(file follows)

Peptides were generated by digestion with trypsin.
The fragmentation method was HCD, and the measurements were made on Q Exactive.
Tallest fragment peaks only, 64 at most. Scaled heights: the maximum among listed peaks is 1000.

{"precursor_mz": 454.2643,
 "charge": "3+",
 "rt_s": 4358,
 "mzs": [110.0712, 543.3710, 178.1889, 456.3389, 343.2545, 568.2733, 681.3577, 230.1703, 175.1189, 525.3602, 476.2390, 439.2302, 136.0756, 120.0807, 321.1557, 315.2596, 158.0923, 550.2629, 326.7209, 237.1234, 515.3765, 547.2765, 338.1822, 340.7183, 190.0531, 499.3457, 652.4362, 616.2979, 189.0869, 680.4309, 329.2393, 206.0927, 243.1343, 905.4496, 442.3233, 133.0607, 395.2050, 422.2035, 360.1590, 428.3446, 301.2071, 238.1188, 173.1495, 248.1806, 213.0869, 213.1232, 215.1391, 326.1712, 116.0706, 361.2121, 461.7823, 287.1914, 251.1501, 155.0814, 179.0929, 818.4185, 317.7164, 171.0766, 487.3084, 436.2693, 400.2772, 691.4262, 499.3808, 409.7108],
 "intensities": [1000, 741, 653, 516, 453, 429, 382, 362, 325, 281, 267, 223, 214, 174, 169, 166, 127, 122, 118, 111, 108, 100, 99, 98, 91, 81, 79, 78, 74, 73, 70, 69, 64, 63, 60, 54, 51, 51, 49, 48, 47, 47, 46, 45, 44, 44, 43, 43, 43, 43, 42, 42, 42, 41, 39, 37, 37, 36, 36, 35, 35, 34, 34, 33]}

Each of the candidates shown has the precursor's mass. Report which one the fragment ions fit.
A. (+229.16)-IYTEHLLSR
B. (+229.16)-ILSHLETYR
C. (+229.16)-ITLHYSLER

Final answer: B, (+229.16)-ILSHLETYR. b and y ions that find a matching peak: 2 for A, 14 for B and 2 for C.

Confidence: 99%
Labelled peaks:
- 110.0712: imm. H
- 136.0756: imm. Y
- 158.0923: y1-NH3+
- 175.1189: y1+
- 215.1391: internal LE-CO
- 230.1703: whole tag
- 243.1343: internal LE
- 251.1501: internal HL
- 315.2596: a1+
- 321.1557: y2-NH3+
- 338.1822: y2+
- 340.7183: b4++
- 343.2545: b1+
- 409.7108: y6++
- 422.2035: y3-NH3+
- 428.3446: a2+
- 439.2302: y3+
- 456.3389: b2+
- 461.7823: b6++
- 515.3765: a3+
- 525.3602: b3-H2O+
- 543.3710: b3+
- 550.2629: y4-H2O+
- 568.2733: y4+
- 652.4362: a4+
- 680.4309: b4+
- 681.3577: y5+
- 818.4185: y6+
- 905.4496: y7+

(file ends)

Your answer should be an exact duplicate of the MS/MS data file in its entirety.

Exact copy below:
Peptides were generated by digestion with trypsin.
The fragmentation method was HCD, and the measurements were made on Q Exactive.
Tallest fragment peaks only, 64 at most. Scaled heights: the maximum among listed peaks is 1000.

{"precursor_mz": 454.2643,
 "charge": "3+",
 "rt_s": 4358,
 "mzs": [110.0712, 543.3710, 178.1889, 456.3389, 343.2545, 568.2733, 681.3577, 230.1703, 175.1189, 525.3602, 476.2390, 439.2302, 136.0756, 120.0807, 321.1557, 315.2596, 158.0923, 550.2629, 326.7209, 237.1234, 515.3765, 547.2765, 338.1822, 340.7183, 190.0531, 499.3457, 652.4362, 616.2979, 189.0869, 680.4309, 329.2393, 206.0927, 243.1343, 905.4496, 442.3233, 133.0607, 395.2050, 422.2035, 360.1590, 428.3446, 301.2071, 238.1188, 173.1495, 248.1806, 213.0869, 213.1232, 215.1391, 326.1712, 116.0706, 361.2121, 461.7823, 287.1914, 251.1501, 155.0814, 179.0929, 818.4185, 317.7164, 171.0766, 487.3084, 436.2693, 400.2772, 691.4262, 499.3808, 409.7108],
 "intensities": [1000, 741, 653, 516, 453, 429, 382, 362, 325, 281, 267, 223, 214, 174, 169, 166, 127, 122, 118, 111, 108, 100, 99, 98, 91, 81, 79, 78, 74, 73, 70, 69, 64, 63, 60, 54, 51, 51, 49, 48, 47, 47, 46, 45, 44, 44, 43, 43, 43, 43, 42, 42, 42, 41, 39, 37, 37, 36, 36, 35, 35, 34, 34, 33]}

Each of the candidates shown has the precursor's mass. Report which one the fragment ions fit.
A. (+229.16)-IYTEHLLSR
B. (+229.16)-ILSHLETYR
C. (+229.16)-ITLHYSLER

Final answer: B, (+229.16)-ILSHLETYR. b and y ions that find a matching peak: 2 for A, 14 for B and 2 for C.

Confidence: 99%
Labelled peaks:
- 110.0712: imm. H
- 136.0756: imm. Y
- 158.0923: y1-NH3+
- 175.1189: y1+
- 215.1391: internal LE-CO
- 230.1703: whole tag
- 243.1343: internal LE
- 251.1501: internal HL
- 315.2596: a1+
- 321.1557: y2-NH3+
- 338.1822: y2+
- 340.7183: b4++
- 343.2545: b1+
- 409.7108: y6++
- 422.2035: y3-NH3+
- 428.3446: a2+
- 439.2302: y3+
- 456.3389: b2+
- 461.7823: b6++
- 515.3765: a3+
- 525.3602: b3-H2O+
- 543.3710: b3+
- 550.2629: y4-H2O+
- 568.2733: y4+
- 652.4362: a4+
- 680.4309: b4+
- 681.3577: y5+
- 818.4185: y6+
- 905.4496: y7+